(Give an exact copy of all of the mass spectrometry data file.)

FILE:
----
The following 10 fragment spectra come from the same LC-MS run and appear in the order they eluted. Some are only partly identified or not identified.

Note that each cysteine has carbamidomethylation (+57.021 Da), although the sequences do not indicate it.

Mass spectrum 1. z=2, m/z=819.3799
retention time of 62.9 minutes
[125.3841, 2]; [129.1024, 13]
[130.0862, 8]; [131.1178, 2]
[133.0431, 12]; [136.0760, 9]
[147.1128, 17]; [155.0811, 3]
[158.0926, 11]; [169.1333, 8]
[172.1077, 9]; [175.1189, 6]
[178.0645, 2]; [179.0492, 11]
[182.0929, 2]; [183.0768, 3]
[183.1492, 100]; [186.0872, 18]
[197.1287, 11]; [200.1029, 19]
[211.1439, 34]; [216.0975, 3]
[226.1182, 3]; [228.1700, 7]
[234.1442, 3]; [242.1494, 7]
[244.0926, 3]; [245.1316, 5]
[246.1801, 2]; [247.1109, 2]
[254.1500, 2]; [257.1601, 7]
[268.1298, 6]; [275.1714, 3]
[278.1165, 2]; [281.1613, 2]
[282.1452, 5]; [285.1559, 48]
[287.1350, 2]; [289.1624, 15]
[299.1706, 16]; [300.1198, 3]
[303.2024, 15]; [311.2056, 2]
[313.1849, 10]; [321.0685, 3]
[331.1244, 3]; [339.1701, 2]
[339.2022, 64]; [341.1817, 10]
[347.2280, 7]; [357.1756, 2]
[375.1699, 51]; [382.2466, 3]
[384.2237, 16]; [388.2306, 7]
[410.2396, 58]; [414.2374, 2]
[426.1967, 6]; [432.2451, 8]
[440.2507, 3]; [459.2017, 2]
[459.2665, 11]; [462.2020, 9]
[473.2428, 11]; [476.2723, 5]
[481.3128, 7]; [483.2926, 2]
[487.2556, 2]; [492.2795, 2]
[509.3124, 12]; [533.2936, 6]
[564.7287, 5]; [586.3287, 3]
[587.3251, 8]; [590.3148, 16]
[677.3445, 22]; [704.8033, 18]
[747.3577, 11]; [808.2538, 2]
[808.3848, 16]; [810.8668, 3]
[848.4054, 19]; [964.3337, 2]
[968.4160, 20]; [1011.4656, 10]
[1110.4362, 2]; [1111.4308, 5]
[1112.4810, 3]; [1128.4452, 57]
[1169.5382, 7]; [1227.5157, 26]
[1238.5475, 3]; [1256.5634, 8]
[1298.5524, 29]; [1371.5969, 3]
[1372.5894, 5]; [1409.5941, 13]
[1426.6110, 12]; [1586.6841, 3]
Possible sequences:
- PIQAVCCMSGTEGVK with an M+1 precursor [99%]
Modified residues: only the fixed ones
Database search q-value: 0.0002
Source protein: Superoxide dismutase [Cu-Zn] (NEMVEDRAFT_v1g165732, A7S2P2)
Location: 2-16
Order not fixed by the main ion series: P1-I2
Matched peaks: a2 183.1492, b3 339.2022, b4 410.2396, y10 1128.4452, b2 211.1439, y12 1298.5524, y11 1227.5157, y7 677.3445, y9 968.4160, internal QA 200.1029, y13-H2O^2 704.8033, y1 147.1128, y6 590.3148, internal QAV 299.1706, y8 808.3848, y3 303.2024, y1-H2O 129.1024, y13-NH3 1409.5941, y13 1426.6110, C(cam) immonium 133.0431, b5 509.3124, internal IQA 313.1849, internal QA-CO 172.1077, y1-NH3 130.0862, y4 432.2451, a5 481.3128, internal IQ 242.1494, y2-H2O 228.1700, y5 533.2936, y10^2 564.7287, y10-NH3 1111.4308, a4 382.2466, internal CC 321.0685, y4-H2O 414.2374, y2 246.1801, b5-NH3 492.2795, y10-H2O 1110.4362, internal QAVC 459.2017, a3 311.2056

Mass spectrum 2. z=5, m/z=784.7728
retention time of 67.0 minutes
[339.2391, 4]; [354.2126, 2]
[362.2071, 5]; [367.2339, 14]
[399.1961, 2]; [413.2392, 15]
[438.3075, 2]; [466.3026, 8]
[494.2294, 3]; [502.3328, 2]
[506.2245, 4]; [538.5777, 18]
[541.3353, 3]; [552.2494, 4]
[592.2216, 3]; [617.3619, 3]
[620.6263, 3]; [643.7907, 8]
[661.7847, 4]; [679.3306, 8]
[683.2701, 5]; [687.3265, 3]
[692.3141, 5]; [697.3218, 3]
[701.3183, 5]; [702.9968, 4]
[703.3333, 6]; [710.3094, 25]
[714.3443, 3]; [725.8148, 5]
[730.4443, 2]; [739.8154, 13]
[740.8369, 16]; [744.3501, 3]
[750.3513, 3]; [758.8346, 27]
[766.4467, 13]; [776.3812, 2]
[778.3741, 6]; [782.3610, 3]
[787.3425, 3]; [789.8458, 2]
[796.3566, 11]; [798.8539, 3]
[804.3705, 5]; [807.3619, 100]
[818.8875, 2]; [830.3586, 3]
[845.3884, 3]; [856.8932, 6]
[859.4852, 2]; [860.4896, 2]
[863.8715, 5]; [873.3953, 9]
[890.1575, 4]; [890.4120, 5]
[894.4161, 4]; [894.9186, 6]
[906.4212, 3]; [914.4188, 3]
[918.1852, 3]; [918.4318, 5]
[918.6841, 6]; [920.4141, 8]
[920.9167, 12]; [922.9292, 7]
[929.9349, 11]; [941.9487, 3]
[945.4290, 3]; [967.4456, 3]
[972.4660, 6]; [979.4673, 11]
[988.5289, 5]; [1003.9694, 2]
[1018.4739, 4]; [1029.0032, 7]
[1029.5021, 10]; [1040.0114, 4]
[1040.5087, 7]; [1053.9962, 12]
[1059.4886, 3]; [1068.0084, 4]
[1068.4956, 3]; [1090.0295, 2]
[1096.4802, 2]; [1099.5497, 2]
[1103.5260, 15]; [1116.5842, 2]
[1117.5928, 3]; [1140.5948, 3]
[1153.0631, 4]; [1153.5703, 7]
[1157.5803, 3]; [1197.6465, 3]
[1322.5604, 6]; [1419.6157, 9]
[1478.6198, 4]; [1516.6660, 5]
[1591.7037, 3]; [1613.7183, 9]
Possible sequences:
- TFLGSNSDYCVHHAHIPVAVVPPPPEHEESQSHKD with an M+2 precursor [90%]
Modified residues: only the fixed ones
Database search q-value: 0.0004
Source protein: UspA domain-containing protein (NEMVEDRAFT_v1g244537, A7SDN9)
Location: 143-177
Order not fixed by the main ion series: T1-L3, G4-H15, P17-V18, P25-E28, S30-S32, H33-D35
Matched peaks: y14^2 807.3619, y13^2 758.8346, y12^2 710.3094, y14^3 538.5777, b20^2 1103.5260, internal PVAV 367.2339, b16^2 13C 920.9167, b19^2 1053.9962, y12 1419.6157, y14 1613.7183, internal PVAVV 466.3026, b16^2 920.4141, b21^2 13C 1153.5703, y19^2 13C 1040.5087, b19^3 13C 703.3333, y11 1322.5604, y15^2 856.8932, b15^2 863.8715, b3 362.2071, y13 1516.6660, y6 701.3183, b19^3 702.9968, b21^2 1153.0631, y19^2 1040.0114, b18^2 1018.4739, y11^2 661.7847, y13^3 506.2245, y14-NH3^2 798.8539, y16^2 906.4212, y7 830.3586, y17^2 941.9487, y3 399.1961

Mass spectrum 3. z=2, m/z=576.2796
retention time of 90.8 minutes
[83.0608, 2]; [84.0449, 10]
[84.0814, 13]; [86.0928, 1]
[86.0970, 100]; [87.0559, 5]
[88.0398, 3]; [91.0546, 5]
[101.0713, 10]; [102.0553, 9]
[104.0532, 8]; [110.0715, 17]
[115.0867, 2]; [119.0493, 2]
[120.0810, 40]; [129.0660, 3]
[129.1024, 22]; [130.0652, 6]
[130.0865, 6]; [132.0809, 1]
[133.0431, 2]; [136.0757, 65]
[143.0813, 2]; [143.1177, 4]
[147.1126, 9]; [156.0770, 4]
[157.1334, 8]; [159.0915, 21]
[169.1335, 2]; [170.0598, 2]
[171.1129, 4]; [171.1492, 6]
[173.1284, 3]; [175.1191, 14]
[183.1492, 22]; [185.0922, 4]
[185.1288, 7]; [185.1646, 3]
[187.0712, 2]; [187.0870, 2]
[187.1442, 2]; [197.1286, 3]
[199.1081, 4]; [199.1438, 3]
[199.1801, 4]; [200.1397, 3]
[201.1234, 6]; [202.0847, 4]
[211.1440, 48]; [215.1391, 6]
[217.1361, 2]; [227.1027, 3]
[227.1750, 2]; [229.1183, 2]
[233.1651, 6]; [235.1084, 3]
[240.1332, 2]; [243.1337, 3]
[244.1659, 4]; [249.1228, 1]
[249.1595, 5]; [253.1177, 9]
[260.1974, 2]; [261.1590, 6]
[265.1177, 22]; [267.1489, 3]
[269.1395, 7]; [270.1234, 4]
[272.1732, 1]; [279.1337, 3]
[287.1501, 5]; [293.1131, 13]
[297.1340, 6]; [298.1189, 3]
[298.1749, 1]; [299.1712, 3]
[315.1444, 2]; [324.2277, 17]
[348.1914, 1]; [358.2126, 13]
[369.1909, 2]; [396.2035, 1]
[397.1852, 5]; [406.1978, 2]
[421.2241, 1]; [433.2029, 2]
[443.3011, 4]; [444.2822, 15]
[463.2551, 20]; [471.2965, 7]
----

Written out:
The following 10 fragment spectra come from the same LC-MS run and appear in the order they eluted. Some are only partly identified or not identified.

Note that each cysteine has carbamidomethylation (+57.021 Da), although the sequences do not indicate it.

Mass spectrum 1. z=2, m/z=819.3799
retention time of 62.9 minutes
[125.3841, 2]; [129.1024, 13]
[130.0862, 8]; [131.1178, 2]
[133.0431, 12]; [136.0760, 9]
[147.1128, 17]; [155.0811, 3]
[158.0926, 11]; [169.1333, 8]
[172.1077, 9]; [175.1189, 6]
[178.0645, 2]; [179.0492, 11]
[182.0929, 2]; [183.0768, 3]
[183.1492, 100]; [186.0872, 18]
[197.1287, 11]; [200.1029, 19]
[211.1439, 34]; [216.0975, 3]
[226.1182, 3]; [228.1700, 7]
[234.1442, 3]; [242.1494, 7]
[244.0926, 3]; [245.1316, 5]
[246.1801, 2]; [247.1109, 2]
[254.1500, 2]; [257.1601, 7]
[268.1298, 6]; [275.1714, 3]
[278.1165, 2]; [281.1613, 2]
[282.1452, 5]; [285.1559, 48]
[287.1350, 2]; [289.1624, 15]
[299.1706, 16]; [300.1198, 3]
[303.2024, 15]; [311.2056, 2]
[313.1849, 10]; [321.0685, 3]
[331.1244, 3]; [339.1701, 2]
[339.2022, 64]; [341.1817, 10]
[347.2280, 7]; [357.1756, 2]
[375.1699, 51]; [382.2466, 3]
[384.2237, 16]; [388.2306, 7]
[410.2396, 58]; [414.2374, 2]
[426.1967, 6]; [432.2451, 8]
[440.2507, 3]; [459.2017, 2]
[459.2665, 11]; [462.2020, 9]
[473.2428, 11]; [476.2723, 5]
[481.3128, 7]; [483.2926, 2]
[487.2556, 2]; [492.2795, 2]
[509.3124, 12]; [533.2936, 6]
[564.7287, 5]; [586.3287, 3]
[587.3251, 8]; [590.3148, 16]
[677.3445, 22]; [704.8033, 18]
[747.3577, 11]; [808.2538, 2]
[808.3848, 16]; [810.8668, 3]
[848.4054, 19]; [964.3337, 2]
[968.4160, 20]; [1011.4656, 10]
[1110.4362, 2]; [1111.4308, 5]
[1112.4810, 3]; [1128.4452, 57]
[1169.5382, 7]; [1227.5157, 26]
[1238.5475, 3]; [1256.5634, 8]
[1298.5524, 29]; [1371.5969, 3]
[1372.5894, 5]; [1409.5941, 13]
[1426.6110, 12]; [1586.6841, 3]
Possible sequences:
- PIQAVCCMSGTEGVK with an M+1 precursor [99%]
Modified residues: only the fixed ones
Database search q-value: 0.0002
Source protein: Superoxide dismutase [Cu-Zn] (NEMVEDRAFT_v1g165732, A7S2P2)
Location: 2-16
Order not fixed by the main ion series: P1-I2
Matched peaks: a2 183.1492, b3 339.2022, b4 410.2396, y10 1128.4452, b2 211.1439, y12 1298.5524, y11 1227.5157, y7 677.3445, y9 968.4160, internal QA 200.1029, y13-H2O^2 704.8033, y1 147.1128, y6 590.3148, internal QAV 299.1706, y8 808.3848, y3 303.2024, y1-H2O 129.1024, y13-NH3 1409.5941, y13 1426.6110, C(cam) immonium 133.0431, b5 509.3124, internal IQA 313.1849, internal QA-CO 172.1077, y1-NH3 130.0862, y4 432.2451, a5 481.3128, internal IQ 242.1494, y2-H2O 228.1700, y5 533.2936, y10^2 564.7287, y10-NH3 1111.4308, a4 382.2466, internal CC 321.0685, y4-H2O 414.2374, y2 246.1801, b5-NH3 492.2795, y10-H2O 1110.4362, internal QAVC 459.2017, a3 311.2056

Mass spectrum 2. z=5, m/z=784.7728
retention time of 67.0 minutes
[339.2391, 4]; [354.2126, 2]
[362.2071, 5]; [367.2339, 14]
[399.1961, 2]; [413.2392, 15]
[438.3075, 2]; [466.3026, 8]
[494.2294, 3]; [502.3328, 2]
[506.2245, 4]; [538.5777, 18]
[541.3353, 3]; [552.2494, 4]
[592.2216, 3]; [617.3619, 3]
[620.6263, 3]; [643.7907, 8]
[661.7847, 4]; [679.3306, 8]
[683.2701, 5]; [687.3265, 3]
[692.3141, 5]; [697.3218, 3]
[701.3183, 5]; [702.9968, 4]
[703.3333, 6]; [710.3094, 25]
[714.3443, 3]; [725.8148, 5]
[730.4443, 2]; [739.8154, 13]
[740.8369, 16]; [744.3501, 3]
[750.3513, 3]; [758.8346, 27]
[766.4467, 13]; [776.3812, 2]
[778.3741, 6]; [782.3610, 3]
[787.3425, 3]; [789.8458, 2]
[796.3566, 11]; [798.8539, 3]
[804.3705, 5]; [807.3619, 100]
[818.8875, 2]; [830.3586, 3]
[845.3884, 3]; [856.8932, 6]
[859.4852, 2]; [860.4896, 2]
[863.8715, 5]; [873.3953, 9]
[890.1575, 4]; [890.4120, 5]
[894.4161, 4]; [894.9186, 6]
[906.4212, 3]; [914.4188, 3]
[918.1852, 3]; [918.4318, 5]
[918.6841, 6]; [920.4141, 8]
[920.9167, 12]; [922.9292, 7]
[929.9349, 11]; [941.9487, 3]
[945.4290, 3]; [967.4456, 3]
[972.4660, 6]; [979.4673, 11]
[988.5289, 5]; [1003.9694, 2]
[1018.4739, 4]; [1029.0032, 7]
[1029.5021, 10]; [1040.0114, 4]
[1040.5087, 7]; [1053.9962, 12]
[1059.4886, 3]; [1068.0084, 4]
[1068.4956, 3]; [1090.0295, 2]
[1096.4802, 2]; [1099.5497, 2]
[1103.5260, 15]; [1116.5842, 2]
[1117.5928, 3]; [1140.5948, 3]
[1153.0631, 4]; [1153.5703, 7]
[1157.5803, 3]; [1197.6465, 3]
[1322.5604, 6]; [1419.6157, 9]
[1478.6198, 4]; [1516.6660, 5]
[1591.7037, 3]; [1613.7183, 9]
Possible sequences:
- TFLGSNSDYCVHHAHIPVAVVPPPPEHEESQSHKD with an M+2 precursor [90%]
Modified residues: only the fixed ones
Database search q-value: 0.0004
Source protein: UspA domain-containing protein (NEMVEDRAFT_v1g244537, A7SDN9)
Location: 143-177
Order not fixed by the main ion series: T1-L3, G4-H15, P17-V18, P25-E28, S30-S32, H33-D35
Matched peaks: y14^2 807.3619, y13^2 758.8346, y12^2 710.3094, y14^3 538.5777, b20^2 1103.5260, internal PVAV 367.2339, b16^2 13C 920.9167, b19^2 1053.9962, y12 1419.6157, y14 1613.7183, internal PVAVV 466.3026, b16^2 920.4141, b21^2 13C 1153.5703, y19^2 13C 1040.5087, b19^3 13C 703.3333, y11 1322.5604, y15^2 856.8932, b15^2 863.8715, b3 362.2071, y13 1516.6660, y6 701.3183, b19^3 702.9968, b21^2 1153.0631, y19^2 1040.0114, b18^2 1018.4739, y11^2 661.7847, y13^3 506.2245, y14-NH3^2 798.8539, y16^2 906.4212, y7 830.3586, y17^2 941.9487, y3 399.1961

Mass spectrum 3. z=2, m/z=576.2796
retention time of 90.8 minutes
[83.0608, 2]; [84.0449, 10]
[84.0814, 13]; [86.0928, 1]
[86.0970, 100]; [87.0559, 5]
[88.0398, 3]; [91.0546, 5]
[101.0713, 10]; [102.0553, 9]
[104.0532, 8]; [110.0715, 17]
[115.0867, 2]; [119.0493, 2]
[120.0810, 40]; [129.0660, 3]
[129.1024, 22]; [130.0652, 6]
[130.0865, 6]; [132.0809, 1]
[133.0431, 2]; [136.0757, 65]
[143.0813, 2]; [143.1177, 4]
[147.1126, 9]; [156.0770, 4]
[157.1334, 8]; [159.0915, 21]
[169.1335, 2]; [170.0598, 2]
[171.1129, 4]; [171.1492, 6]
[173.1284, 3]; [175.1191, 14]
[183.1492, 22]; [185.0922, 4]
[185.1288, 7]; [185.1646, 3]
[187.0712, 2]; [187.0870, 2]
[187.1442, 2]; [197.1286, 3]
[199.1081, 4]; [199.1438, 3]
[199.1801, 4]; [200.1397, 3]
[201.1234, 6]; [202.0847, 4]
[211.1440, 48]; [215.1391, 6]
[217.1361, 2]; [227.1027, 3]
[227.1750, 2]; [229.1183, 2]
[233.1651, 6]; [235.1084, 3]
[240.1332, 2]; [243.1337, 3]
[244.1659, 4]; [249.1228, 1]
[249.1595, 5]; [253.1177, 9]
[260.1974, 2]; [261.1590, 6]
[265.1177, 22]; [267.1489, 3]
[269.1395, 7]; [270.1234, 4]
[272.1732, 1]; [279.1337, 3]
[287.1501, 5]; [293.1131, 13]
[297.1340, 6]; [298.1189, 3]
[298.1749, 1]; [299.1712, 3]
[315.1444, 2]; [324.2277, 17]
[348.1914, 1]; [358.2126, 13]
[369.1909, 2]; [396.2035, 1]
[397.1852, 5]; [406.1978, 2]
[421.2241, 1]; [433.2029, 2]
[443.3011, 4]; [444.2822, 15]
[463.2551, 20]; [471.2965, 7]